Growing the Open Food Revolution The open food movement has been developing at a pace in recent months through projects like the Australian-based Open Food Network, a free and open source project aimed at supporting diverse food enterprises and making it easy to access local sustainable food. In this follow-up interview to our profile back in January, founders Kirsten Larsen and Serenity Hill reflect on their recent experience of OuiShare Fest 2014 and the open food revolution they are enabling through free software. The Open Food Network is currently running a crowdfunding campaign to put control of the food system back in the hands of farmers and eaters. Shareable: What are your main reflections and observations having returned from OuiShare Fest? Kirsten Larsen & Serenity Hill: There’s lots going on with a very diverse bunch under a big umbrella.
Kit Bike by Lucid Design packs into a bag Indian company Lucid Design has created a conceptual "bike in a bag" that would quickly dismantle into parts to fit into a backpack (+ movie). The full-size Kit Bike by Lucid Design would be assembled from a series of 21 parts that twist and lock together. "Conventional bikes are awkward in every way except when you ride them," the company's creative director, Amit Mirchandani, told Dezeen. Tripzoom The mobile Tripzoom-app has been developed as a proof-of-concept to improve the personal mobility of travellers and to share information. We created Tripzoom and three pilot areas in Enschede (NL), Gothenburg (SE) and Leeds (UK) to investigate and test how we can help travellers to get better insight in his/her own mobility pattern;what kind of incentives people value;how we can use social networks to share mobility profiles and create a social experience.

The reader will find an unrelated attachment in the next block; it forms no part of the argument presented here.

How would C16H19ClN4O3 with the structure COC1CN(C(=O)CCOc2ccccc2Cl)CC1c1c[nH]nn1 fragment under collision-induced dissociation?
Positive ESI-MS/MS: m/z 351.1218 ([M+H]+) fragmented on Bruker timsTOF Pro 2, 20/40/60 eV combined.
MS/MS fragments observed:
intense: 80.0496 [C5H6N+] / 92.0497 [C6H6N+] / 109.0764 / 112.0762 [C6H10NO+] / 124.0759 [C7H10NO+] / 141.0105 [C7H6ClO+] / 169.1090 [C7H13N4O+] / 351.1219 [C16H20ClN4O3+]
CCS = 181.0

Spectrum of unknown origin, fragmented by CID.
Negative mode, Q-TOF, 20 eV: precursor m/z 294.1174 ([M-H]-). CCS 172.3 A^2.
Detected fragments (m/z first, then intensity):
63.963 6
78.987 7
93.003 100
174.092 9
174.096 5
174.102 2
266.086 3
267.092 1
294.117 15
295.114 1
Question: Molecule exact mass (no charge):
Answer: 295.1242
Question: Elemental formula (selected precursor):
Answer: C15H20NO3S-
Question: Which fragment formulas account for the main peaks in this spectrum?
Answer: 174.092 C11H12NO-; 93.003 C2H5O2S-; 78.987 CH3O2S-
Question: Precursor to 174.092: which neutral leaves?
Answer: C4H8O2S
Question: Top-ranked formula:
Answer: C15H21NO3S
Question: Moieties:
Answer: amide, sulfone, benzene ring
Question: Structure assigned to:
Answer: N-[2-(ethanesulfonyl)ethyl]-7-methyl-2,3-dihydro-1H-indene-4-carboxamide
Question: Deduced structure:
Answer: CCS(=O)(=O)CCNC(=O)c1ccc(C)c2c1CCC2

parents swap clothes Updated Thredup, an online exchange for children’s clothes, just announced that it has raised $7 million in a second round of funding. The site is aimed at parents who want to find a more economical/less wasteful way to update the wardrobe after their children have outgrown their clothes. So if you’re looking for new clothes, you can go to the site, browse different boxes based on clothing type, brand, size, and so on, then choose the box you want. In return, you need to pay $5 (plus shipping costs) and add your own box of clothes that your child doesn’t wear anymore to Thredup’s listings. The San Francisco company launched about a year ago.
The connected company Many thanks to Thomas Vander Wal for the many conversations that inspired this post. The average life expectancy of a human being in the 21st century is about 67 years. Do you know what the average life expectancy for a company is? Surprisingly short, it turns out. Solutions Sustainia100 2016 This is the year of ‘Systemic Opportunity’! Now in its fifth year, the Sustainia100 has tracked more than 4,500 solutions to date from all over the world. The ultimate Triumph Scrambler? The Scrambler is one of the most-loved Triumph motorcycles of recent times. But there’s a common criticism: its off-road performance doesn’t quite match those beguiling looks. That shortfall has just been blown to smithereens by a team of five motorcycle engineers. And not just any engineers: they’re all part of Triumph’s own chassis development team, based in Spain and led by brothers David and Felipe Lopez. Since 2001, these guys have overseen the development testing of every new Triumph model—so you can guarantee that this custom Scrambler can walk the talk.
Impact — Uncharted Play There are not enough people trying to creatively address the social issues facing the global community. The fewer people we have trying to address our problems in unique ways, the less likely we will be able to solve them. According to a 2013 Gallup Poll, over 83% of households in the United States donated to charity and 65% spent time volunteering. This data suggests that people care about social issues. So why aren't more people engaged in social invention?